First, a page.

The first groundbreaking feature-length movie, The Birth of a Nation, released in 1915, celebrated the Ku Klux Klan. The first talking film ever released in 1927, The Jazz Singer, featured white actors in blackface.

The Academy kept alive this tradition, with echoes of racist minstrel shows from the early 20th century, in 2008 when Robert Downey Jr. received a Best Supporting Actor nomination for his role in blackface in Tropic Thunder.

Indeed, during the early history of Hollywood, Black characters were openly denigrated by the stereotypical images that they portrayed. Black actors were usually given badly written roles portraying weak, poor or otherwise disadvantaged characters who were dependent on white characters’ heroism.

Hattie McDaniel, for example, became the first nonwhite actor to ever win an Academy Award in 1939 with a Best Supporting Actress Oscar for her sassy, but servile Mammy figure in Gone with the Wind.

Despite McDaniel’s breakthrough Oscar in 1939 and Sidney Poitier’s 1963 Best Actor win for Lilies of the Field, it took more than 40 years before Halle Berry claimed the Best Actress prize in 2002 for her role in Monster’s Ball—a role that Oscar nominee Angela Bassett rejected due to her refusal to “be a prostitute on film.”

In 2011, Octavia Spencer won an Oscar—also for playing a maid like McDaniel—for her role as Minny in The Help.

Still, in 2002, when Berry won, diversity was center stage in Hollywood. That same year, the Best Actor winner was Washington for his uncharacteristically villainous role in Training Day.

In addition that year, Poitier received a lifetime achievement award, an acknowledgment for many of his groundbreaking roles throughout his career.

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A Little Progress

Yet, five years after #OscarsSoWhite, British actress Cynthia Erivo represented the lone Black acting nomination in 2020 for her role as Harriet Tubman in Harriet, leaving Berry as the only Black female to ever be awarded Best Actress.

Overall, of the 86 Black acting nominations over the Academy’s 94-year period, over 40 percent of the nominations have been circulated among repeat contenders like Washington and Smith. Major studios often favor established, sure bets at the expense of new Black talent when it is time to recoup their investments at the box office.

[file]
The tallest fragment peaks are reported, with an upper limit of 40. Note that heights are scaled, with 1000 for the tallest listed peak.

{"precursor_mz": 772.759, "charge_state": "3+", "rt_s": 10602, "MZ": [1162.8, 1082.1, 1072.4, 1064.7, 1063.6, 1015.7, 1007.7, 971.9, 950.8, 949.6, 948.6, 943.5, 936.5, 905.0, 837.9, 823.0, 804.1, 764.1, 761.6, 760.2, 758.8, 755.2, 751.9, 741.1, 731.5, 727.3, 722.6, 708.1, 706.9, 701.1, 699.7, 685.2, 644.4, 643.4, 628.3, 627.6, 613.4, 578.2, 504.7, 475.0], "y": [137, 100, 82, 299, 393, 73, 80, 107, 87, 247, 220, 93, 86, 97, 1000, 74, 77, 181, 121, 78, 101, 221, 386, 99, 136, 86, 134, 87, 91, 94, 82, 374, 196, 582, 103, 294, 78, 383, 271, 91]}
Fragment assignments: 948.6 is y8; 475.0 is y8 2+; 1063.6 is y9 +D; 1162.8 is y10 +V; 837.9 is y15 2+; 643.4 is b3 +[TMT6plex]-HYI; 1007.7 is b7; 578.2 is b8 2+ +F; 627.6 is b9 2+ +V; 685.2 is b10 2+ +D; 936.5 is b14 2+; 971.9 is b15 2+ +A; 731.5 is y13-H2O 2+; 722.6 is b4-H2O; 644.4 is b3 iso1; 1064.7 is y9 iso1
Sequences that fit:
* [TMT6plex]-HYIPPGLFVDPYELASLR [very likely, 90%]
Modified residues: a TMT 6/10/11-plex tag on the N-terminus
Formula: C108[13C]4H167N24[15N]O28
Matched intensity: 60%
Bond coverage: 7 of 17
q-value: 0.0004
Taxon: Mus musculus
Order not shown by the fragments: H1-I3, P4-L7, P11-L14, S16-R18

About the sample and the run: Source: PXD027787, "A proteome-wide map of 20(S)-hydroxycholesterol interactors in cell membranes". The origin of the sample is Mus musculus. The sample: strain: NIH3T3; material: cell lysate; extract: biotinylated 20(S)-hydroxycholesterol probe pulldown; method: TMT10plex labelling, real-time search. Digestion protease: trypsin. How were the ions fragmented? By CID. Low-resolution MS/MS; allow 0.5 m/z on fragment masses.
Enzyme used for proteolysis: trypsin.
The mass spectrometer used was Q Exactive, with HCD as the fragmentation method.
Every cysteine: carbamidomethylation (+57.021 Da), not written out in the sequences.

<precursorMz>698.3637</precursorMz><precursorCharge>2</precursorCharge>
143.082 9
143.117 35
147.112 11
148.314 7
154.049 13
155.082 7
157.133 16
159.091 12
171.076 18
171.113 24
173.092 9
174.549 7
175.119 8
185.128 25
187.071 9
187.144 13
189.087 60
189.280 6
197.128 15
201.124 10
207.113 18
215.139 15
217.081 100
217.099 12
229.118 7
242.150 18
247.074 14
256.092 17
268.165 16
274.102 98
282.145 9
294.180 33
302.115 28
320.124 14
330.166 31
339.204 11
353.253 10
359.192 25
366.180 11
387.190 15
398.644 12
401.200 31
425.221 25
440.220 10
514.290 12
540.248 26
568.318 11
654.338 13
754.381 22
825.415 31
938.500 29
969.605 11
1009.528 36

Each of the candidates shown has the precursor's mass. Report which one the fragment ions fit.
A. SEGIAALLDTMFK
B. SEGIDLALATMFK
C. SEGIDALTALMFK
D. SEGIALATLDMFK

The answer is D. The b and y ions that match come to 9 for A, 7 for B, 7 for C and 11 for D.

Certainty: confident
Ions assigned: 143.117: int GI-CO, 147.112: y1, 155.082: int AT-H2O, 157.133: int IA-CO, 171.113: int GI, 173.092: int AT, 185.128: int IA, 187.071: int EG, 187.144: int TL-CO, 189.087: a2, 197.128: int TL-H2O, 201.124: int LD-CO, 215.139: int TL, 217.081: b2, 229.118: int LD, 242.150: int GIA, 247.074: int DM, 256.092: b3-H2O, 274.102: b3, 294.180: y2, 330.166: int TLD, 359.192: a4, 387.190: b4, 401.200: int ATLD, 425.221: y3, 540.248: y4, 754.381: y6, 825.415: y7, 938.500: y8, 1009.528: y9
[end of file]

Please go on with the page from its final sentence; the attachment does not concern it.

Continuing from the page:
With only a handful of the same Black names garnering nominations, the pool of Black talent celebrated is actually smaller than what it appears.

While in today’s movie climate the quantity of nonwhite images has undoubtedly improved, it is the quality of such roles that remains problematic.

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The Struggle Continues

For the same industry that can reproduce exacting replicas, orchestrate mass battles and fashion accurate costumes, it is alarming that such a creative industry cannot figure out how to create substantive diversity onscreen.

Alternative outlets like Hulu and Netflix are demonstrating that viable audiences are willing to support a wide range of diverse products featuring increasingly diverse casts—with Bridgerton and Squid Game as a couple of recent examples.

But six years after #OscarsSoWhite, the Academy is still struggling to diversify the Hollywood film industry—perhaps a simple lack of imagination is to blame.

This article was first published on The Conversation, a global media resource that provides cutting edge ideas and people who know what they are talking about.

About Author

Frederick Gooding, Jr.